In 2010, following complaints by two competitors in the telecommunications market (Bouygues Telecom and SFR), the French Competition Authority (the FCA) launched investigations into France Télécom and Orange France (together, Orange) in the sector of electronic communications services to non-residential customers.
On 7 August 2015, a new settlement procedure was introduced in France whereby the FCA and the recipient of a Statement of Objections (SO) may agree on a minimum and maximum fine amount, if the recipient does not wish to challenge the issues set out in the SO (the Settlement Procedure).
On 6 March 2015, the FCA issued an SO to Orange and on 6 November 2015, Orange decided not to challenge it. Although the Settlement Procedure technically should only be applied to SOs issued after 7 August 2015, the FCA took into account the overall intent of the Settlement Procedure and offered Orange the option of settling for a maximum fine of €350 million.
The FCA found that Orange had a dominant position in the market for the provision of mobile electronic communications services to non-residential customers, which it abused by engaging in the following four anti-competitive practices:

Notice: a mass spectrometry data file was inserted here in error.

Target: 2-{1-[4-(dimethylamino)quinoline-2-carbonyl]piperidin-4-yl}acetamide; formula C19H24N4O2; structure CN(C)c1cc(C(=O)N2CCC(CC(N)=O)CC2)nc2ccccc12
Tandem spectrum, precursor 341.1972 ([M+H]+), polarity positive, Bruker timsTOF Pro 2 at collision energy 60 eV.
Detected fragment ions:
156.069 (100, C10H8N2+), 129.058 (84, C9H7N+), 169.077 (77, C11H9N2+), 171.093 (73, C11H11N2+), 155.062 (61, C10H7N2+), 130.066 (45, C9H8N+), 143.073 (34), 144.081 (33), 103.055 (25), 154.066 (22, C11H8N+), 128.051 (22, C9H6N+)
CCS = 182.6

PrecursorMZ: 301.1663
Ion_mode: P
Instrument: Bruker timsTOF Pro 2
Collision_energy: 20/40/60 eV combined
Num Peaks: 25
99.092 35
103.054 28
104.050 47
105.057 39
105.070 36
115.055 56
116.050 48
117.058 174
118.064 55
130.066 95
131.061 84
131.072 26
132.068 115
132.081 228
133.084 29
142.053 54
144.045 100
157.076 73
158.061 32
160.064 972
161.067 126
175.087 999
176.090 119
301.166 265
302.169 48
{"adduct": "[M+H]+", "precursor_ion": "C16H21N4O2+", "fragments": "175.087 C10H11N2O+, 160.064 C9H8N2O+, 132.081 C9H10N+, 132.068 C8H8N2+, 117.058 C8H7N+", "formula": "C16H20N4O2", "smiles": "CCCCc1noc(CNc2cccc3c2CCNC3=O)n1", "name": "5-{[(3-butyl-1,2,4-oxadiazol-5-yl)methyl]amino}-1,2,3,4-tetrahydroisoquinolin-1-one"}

- On the wholesale segment, accessing information to which its competitors did not have access gave Orange an unfair advantage;
- On the retail segment, applying loyalty and rebate programmes which were not based on merits crystalised Orange’s market shares;
- On the retail segment, putting into place an elaborate system of loyalty programmes and rebates tied its clients to Orange through exclusivity conditions, and for longer periods of time; and
- On the business segment, putting into place a system of exclusivity rebates relating to virtual private networks (VPNs) prevented customers from using competitors' VPNs.
Orange accepted the FCA’s offer and was fined €350 million on 17 December 2015. This is the highest individual fine ever imposed by the FCA. As part of its settlement package, Orange agreed (i) to discontinue its anti-competitive loyalty programs; (ii) refrain from engaging in such practices again; and (iii) not to challenge the FCA's decision.